I suspect it has more to do with the corrupting effects of business + government, combined with a weak or ignorant electorate. You can’t have this open air depraity without the consent of the local and state governments. The laws, it seem to me, permit payday loans, low-end casinos, and smut shops to open in red states more than in blue states because maybe red state governments are more, shall we say, open to business. Meanwhile the electorate doesn’t have the incentive, for whatever reason, to vote the officials responsible out of office.

    Ultimately, though, I think the biggest correlation is poverty. Poverty begets exploitation, period. In fact, as I think about it, the closest thing I see to this kind of stuff in my region is in the poorest neighborhoods, where cheap credit ads and pawn shops certainly exist.

    Maybe this phenomenon (of sin living right alongside righteousness) is entirely attributable to poverty, where poor people simultaneously are exploited and are seeking salvation from that exploitation. Which doesn’t undermine my original point, which is that blue states are not America’s source of sin and moral corruption, and that the real American moral battle is being fought in the neighborhoods and households of the red states.

  3. As a transplant living in Montgomery, AL, (ex-military, political centrist, agnostic/atheist) I have to say that such “culture cliques” in the south are surprising. Racism is alive and well, church is a status-quo, and what you’ve run into is the norm. The key factor being that those churches you see aren’t there to save the locals. Walk in to nearly any church down here and the first thing they do is check to see what color you are. Next, they eyeball your clothes, make sure your hair is cut, and if you don’t fit their idea of what is upstanding, you’re snubbed. If you DO meet their criteria of “acceptable,” the next step is grilling you to see what you do for a living, what neighborhood you live in, that sort of thing. Church has become a meeting place for business men and dens of like-minded intolerance. With such corruption within the walls, you can see why the areas surrounding them look like they do.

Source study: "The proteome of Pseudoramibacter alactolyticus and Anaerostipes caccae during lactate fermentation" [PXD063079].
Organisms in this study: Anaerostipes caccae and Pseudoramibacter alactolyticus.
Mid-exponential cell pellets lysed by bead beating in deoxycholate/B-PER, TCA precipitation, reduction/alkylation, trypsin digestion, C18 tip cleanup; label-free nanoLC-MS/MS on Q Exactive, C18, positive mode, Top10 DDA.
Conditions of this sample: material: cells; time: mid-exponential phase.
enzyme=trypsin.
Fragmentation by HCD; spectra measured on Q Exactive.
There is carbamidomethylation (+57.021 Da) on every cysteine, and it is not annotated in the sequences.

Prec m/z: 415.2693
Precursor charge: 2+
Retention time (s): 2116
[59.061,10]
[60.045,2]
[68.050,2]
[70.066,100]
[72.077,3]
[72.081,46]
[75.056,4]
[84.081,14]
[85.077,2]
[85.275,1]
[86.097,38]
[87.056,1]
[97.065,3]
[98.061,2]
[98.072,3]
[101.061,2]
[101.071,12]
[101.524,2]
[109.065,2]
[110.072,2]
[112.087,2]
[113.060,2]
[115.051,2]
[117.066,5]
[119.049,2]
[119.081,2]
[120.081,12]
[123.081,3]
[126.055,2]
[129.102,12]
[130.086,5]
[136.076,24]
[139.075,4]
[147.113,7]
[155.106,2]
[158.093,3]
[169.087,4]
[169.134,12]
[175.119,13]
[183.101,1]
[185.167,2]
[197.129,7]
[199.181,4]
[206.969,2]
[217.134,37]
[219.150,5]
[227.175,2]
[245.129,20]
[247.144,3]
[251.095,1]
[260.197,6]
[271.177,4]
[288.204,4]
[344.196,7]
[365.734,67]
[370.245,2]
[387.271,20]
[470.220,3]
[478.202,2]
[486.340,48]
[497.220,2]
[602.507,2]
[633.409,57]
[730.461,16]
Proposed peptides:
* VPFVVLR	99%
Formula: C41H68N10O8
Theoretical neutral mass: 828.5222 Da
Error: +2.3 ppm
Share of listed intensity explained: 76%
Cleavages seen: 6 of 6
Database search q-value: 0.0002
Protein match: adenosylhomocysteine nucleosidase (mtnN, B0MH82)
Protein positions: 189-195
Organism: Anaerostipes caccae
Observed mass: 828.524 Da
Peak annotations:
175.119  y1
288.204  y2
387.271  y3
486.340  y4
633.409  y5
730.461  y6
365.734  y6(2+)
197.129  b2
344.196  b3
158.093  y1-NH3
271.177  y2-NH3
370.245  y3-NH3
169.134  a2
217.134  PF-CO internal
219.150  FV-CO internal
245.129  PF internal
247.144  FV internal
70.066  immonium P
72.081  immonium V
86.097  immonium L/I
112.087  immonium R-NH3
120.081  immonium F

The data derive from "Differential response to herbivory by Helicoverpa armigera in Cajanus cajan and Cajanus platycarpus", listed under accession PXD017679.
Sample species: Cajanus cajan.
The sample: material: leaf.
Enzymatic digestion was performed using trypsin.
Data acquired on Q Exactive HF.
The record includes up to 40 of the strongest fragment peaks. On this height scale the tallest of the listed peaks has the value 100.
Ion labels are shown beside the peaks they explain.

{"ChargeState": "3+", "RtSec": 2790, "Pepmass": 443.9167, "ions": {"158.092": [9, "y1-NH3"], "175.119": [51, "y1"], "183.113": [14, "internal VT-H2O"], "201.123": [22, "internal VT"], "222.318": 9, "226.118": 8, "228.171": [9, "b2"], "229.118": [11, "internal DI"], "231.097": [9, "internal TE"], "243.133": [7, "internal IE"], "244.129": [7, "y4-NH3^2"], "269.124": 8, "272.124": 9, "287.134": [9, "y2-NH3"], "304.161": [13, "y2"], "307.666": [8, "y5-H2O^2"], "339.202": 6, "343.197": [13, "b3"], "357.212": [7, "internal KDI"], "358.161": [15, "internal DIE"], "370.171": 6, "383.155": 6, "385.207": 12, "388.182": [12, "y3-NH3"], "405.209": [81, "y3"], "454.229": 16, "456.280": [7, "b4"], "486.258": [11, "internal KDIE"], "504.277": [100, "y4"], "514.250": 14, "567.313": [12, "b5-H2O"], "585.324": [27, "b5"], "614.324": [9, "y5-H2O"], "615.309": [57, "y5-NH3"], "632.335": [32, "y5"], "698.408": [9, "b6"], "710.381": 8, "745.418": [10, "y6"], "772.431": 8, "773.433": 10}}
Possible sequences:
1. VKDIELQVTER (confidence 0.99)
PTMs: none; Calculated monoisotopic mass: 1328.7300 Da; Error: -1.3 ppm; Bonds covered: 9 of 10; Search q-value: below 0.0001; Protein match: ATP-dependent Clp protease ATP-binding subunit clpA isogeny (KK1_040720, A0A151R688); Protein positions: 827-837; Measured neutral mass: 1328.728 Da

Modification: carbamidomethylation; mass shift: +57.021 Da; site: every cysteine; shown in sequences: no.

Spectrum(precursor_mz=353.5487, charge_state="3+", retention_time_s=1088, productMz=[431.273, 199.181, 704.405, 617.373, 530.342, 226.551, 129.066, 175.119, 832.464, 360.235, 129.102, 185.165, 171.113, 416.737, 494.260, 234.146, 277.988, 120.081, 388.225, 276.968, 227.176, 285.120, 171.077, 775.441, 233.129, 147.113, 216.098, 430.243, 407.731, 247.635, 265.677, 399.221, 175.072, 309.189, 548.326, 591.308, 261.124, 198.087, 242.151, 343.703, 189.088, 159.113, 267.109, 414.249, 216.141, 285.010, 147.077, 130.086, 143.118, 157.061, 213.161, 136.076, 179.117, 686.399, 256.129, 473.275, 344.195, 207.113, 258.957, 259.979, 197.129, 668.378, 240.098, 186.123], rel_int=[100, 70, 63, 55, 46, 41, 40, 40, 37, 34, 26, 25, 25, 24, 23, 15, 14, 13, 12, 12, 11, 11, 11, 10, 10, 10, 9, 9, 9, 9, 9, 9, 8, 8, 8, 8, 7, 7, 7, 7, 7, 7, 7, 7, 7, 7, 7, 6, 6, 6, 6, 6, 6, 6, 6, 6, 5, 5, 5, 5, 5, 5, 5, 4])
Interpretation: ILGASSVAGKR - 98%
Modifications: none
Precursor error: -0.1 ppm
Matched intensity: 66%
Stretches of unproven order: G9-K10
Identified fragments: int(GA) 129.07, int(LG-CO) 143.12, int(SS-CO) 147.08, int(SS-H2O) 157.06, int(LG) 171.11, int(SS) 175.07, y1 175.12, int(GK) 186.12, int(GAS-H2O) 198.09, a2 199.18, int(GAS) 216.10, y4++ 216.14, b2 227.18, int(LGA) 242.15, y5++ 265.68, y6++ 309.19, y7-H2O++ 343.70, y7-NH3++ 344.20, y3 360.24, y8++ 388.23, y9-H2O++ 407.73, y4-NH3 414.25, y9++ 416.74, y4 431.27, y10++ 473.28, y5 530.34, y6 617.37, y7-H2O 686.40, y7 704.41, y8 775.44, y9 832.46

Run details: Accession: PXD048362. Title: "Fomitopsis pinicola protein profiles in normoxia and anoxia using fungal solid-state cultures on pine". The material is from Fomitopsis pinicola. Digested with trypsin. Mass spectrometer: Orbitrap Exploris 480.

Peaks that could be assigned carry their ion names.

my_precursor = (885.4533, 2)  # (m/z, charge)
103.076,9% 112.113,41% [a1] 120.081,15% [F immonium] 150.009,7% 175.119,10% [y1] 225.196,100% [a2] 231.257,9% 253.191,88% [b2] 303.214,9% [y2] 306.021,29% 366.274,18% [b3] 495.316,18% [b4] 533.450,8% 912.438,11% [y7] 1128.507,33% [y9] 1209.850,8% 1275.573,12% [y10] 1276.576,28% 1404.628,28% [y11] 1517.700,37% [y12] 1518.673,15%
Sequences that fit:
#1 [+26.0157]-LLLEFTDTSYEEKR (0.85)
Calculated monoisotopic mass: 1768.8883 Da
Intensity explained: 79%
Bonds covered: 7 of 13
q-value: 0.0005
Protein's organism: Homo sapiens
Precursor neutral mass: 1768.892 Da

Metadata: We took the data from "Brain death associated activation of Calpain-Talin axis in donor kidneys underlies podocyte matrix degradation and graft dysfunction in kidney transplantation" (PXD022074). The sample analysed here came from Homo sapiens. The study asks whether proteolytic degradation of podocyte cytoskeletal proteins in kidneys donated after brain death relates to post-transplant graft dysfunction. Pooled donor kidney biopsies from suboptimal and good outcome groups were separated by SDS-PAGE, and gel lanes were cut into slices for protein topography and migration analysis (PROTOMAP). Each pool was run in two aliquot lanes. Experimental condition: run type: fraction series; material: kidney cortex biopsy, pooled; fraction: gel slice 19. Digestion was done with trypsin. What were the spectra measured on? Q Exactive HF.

The image presented to outsiders is the impression you have…of churches out to save the unsaved. Of high morality out to make the world a better place. In reality, those businesses are run by the very people who worship within the walls of that looming church.

    Another problem you have down here is the religious oppression. It’s thick, if you aren’t religious it can impact your job, your home life, etc. You’re required to embrace Christian faith at some level in order to function day-to-day. That means plenty of nonreligious people are pretending to be in order to be successful. Those that refuse to tolerate it buck so hard against the system that you see seedy bars popping up, adult stores, and they’re located some place to be a blaring “in-your-face” symbol to the religious. And I personally think much of the violence you see stems from that oppression, and everyone pushed a little closer to their breaking point.